Mentions: This experiment involved 26 young starlings taken from the nest in April 1998 when 2–5 days old and then hand raised for 2 months. In June 1998, they were placed in one of three situations: eleven (5 males) were placed in groups of 3 or 4 in three aviaries together with wild caught adult males in indoor aviaries; 6 (4 males) were kept in isolation and 6 (4 males) in pairs of inexperienced birds in sound proof chambers fitted with loudspeakers that transmitted the sounds from the aviary room (Figure 9). The isolated and pair raised animals could thus continuously hear the vocal interactions that occurred in the aviaries. This study was carried out in accordance with the recommendations of European Communities guidelines (European Communities Council Directive of 24 November 1986 (86/609/EEC). The protocol was approved by the local Ethic Committee in Animal experiment of Rennes (CREA-07).

Bottom Line: Here we test the hypothesis that turn-taking and associated rules of conversations may be an adaptive response to the requirements of social life, by testing the applicability of turn-taking rules to an animal model, the European starling.These findings lead to solid bases of discussion on the evolution of communication rules in relation to social evolution.They will be discussed also in terms of processes, at the light of recent neurobiological findings.

View Article: PubMed Central - PubMed

Affiliation: Laboratoire d'éthologie animale et humaine, Centre National de la Recherche Scientifique, UMR 6552, Université de Rennes 1 Rennes, France.

ABSTRACT
Turn-taking in conversation appears to be a common feature in various human cultures and this universality raises questions about its biological basis and evolutionary trajectory. Functional convergence is a widespread phenomenon in evolution, revealing sometimes striking functional similarities between very distant species even though the mechanisms involved may be different. Studies on mammals (including non-human primates) and bird species with different levels of social coordination reveal that temporal and structural regularities in vocal interactions may depend on the species' social structure. Here we test the hypothesis that turn-taking and associated rules of conversations may be an adaptive response to the requirements of social life, by testing the applicability of turn-taking rules to an animal model, the European starling. Birdsong has for many decades been considered as one of the best models of human language and starling songs have been well described in terms of vocal production and perception. Starlings do have vocal interactions where alternating patterns predominate. Observational and experimental data on vocal interactions reveal that (1) there are indeed clear temporal and structural regularities, (2) the temporal and structural patterning is influenced by the immediate social context, the general social situation, the individual history, and the internal state of the emitter. Comparison of phylogenetically close species of Sturnids reveals that the alternating pattern of vocal interactions varies greatly according to the species' social structure, suggesting that interactional regularities may have evolved together with social systems. These findings lead to solid bases of discussion on the evolution of communication rules in relation to social evolution. They will be discussed also in terms of processes, at the light of recent neurobiological findings.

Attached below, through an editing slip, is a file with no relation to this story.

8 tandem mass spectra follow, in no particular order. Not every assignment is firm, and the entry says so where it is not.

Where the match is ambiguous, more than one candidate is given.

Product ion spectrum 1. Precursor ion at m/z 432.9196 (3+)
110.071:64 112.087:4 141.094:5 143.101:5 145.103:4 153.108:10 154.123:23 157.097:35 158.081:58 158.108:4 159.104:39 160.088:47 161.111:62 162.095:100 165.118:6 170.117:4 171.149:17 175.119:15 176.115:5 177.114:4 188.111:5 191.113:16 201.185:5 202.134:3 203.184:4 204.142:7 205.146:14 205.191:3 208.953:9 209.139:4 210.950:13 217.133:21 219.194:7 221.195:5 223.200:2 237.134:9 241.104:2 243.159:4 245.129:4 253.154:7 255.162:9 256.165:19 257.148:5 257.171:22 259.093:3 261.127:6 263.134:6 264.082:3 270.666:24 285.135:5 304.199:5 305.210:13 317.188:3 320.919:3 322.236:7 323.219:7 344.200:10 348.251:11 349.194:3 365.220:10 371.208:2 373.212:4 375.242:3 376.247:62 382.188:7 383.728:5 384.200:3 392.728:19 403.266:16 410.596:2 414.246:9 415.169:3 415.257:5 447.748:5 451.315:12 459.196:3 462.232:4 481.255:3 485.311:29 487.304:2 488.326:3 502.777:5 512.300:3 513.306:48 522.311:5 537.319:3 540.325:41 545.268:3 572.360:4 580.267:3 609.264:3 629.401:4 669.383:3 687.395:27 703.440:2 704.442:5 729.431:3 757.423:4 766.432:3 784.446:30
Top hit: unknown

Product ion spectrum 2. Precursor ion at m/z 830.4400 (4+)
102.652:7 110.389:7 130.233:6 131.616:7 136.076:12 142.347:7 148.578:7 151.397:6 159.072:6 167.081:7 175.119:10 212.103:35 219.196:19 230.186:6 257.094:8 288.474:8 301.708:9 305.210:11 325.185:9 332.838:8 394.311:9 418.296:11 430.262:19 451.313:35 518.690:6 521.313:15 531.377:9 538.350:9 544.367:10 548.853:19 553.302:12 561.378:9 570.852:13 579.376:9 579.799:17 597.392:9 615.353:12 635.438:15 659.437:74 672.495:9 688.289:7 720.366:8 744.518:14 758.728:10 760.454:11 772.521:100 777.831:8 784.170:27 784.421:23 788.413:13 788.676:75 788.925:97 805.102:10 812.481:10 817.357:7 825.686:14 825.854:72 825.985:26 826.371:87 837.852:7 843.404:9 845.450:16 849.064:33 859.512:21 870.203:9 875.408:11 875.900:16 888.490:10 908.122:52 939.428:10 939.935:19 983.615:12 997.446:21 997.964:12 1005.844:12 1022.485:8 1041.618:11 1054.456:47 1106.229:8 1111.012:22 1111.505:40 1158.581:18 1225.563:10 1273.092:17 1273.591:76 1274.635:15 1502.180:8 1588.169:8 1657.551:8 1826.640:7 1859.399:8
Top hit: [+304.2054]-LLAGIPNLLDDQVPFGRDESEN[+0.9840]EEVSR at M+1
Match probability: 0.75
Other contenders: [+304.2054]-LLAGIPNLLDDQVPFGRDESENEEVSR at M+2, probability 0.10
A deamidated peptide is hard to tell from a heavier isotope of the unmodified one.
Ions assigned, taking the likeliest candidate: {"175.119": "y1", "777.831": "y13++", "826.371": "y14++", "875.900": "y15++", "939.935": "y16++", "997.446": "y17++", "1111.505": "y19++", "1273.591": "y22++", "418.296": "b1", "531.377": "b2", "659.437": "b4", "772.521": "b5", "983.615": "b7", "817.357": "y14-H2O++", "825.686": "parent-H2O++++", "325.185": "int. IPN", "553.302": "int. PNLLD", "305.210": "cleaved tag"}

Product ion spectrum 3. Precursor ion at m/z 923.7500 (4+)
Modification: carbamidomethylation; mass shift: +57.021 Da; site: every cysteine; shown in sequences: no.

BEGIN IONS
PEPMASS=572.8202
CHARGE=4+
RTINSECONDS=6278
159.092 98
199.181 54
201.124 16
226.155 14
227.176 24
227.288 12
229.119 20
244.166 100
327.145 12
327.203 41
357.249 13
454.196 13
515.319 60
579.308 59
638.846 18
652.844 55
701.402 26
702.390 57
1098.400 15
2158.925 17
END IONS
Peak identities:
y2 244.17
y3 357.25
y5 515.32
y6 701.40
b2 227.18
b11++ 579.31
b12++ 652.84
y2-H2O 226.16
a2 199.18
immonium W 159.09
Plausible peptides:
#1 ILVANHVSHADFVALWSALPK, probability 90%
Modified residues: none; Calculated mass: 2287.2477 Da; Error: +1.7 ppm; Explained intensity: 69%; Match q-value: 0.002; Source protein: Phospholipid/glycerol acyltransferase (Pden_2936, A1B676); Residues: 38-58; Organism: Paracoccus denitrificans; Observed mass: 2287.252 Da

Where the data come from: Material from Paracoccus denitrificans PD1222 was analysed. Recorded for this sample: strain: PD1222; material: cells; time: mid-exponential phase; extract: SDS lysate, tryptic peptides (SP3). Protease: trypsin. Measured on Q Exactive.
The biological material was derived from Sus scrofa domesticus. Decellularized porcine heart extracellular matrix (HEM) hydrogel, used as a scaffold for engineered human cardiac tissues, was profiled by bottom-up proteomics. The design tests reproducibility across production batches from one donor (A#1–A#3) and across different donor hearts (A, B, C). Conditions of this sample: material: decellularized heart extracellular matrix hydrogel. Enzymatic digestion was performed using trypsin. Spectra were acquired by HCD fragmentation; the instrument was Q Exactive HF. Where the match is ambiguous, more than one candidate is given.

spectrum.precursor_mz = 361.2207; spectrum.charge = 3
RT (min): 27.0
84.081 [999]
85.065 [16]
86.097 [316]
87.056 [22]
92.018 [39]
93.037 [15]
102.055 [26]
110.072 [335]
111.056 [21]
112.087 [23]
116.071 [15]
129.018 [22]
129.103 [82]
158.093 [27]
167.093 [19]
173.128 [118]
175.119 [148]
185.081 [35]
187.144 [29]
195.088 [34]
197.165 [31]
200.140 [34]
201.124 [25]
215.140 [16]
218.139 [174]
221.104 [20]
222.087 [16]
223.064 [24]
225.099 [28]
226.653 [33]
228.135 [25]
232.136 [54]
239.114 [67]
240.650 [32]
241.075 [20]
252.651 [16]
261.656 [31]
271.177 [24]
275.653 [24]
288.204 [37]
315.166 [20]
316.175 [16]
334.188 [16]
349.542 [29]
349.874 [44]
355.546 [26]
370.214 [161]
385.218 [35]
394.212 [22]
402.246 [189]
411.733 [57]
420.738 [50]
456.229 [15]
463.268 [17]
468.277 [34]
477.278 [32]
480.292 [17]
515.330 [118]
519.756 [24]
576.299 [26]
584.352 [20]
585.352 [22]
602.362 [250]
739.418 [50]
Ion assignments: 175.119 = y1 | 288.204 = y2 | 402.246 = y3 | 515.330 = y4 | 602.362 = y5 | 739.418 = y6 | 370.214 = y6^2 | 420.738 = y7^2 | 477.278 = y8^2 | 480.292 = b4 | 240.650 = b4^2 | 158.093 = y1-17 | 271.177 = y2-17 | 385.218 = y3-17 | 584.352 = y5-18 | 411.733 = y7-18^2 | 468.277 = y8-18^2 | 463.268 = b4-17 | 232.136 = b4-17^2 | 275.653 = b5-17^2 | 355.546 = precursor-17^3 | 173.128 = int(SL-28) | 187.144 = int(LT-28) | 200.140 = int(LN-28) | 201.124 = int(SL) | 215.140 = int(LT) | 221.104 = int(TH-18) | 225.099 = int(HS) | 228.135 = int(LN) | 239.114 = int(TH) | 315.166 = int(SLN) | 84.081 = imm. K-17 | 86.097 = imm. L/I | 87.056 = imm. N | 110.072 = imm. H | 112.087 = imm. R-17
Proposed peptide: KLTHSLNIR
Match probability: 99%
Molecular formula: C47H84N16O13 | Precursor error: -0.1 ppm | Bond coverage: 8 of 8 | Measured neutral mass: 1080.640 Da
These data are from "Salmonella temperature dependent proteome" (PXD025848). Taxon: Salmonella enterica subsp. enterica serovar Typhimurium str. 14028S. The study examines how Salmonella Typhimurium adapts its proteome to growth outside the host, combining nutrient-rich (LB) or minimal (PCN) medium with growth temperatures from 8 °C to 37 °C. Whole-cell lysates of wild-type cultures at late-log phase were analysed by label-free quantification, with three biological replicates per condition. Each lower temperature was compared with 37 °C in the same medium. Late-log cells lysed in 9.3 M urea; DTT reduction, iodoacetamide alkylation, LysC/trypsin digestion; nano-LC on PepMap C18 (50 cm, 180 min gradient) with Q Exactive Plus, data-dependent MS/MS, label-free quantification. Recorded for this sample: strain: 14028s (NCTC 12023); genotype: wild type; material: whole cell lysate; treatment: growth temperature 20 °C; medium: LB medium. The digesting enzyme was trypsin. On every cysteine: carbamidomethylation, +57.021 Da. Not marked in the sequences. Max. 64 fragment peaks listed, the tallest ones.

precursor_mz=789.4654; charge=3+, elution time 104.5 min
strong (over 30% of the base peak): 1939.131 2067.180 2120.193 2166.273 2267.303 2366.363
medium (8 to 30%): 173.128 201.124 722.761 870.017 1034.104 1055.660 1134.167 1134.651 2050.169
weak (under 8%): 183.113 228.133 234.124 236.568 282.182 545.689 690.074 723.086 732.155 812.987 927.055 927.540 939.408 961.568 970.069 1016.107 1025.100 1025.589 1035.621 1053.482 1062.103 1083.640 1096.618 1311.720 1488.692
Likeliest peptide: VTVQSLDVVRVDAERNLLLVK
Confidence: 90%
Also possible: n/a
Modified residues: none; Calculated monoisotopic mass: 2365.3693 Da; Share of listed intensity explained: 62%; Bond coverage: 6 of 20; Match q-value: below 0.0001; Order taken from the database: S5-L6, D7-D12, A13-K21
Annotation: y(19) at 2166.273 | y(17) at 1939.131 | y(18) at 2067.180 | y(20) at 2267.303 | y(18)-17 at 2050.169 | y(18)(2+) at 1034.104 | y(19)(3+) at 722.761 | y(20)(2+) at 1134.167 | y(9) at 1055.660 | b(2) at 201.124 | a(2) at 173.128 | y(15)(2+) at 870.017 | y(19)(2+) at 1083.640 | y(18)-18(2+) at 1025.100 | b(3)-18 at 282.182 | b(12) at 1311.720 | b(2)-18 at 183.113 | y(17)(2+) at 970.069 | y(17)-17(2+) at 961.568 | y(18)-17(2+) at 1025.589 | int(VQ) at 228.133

No MeSH data available.


Related in: MedlinePlus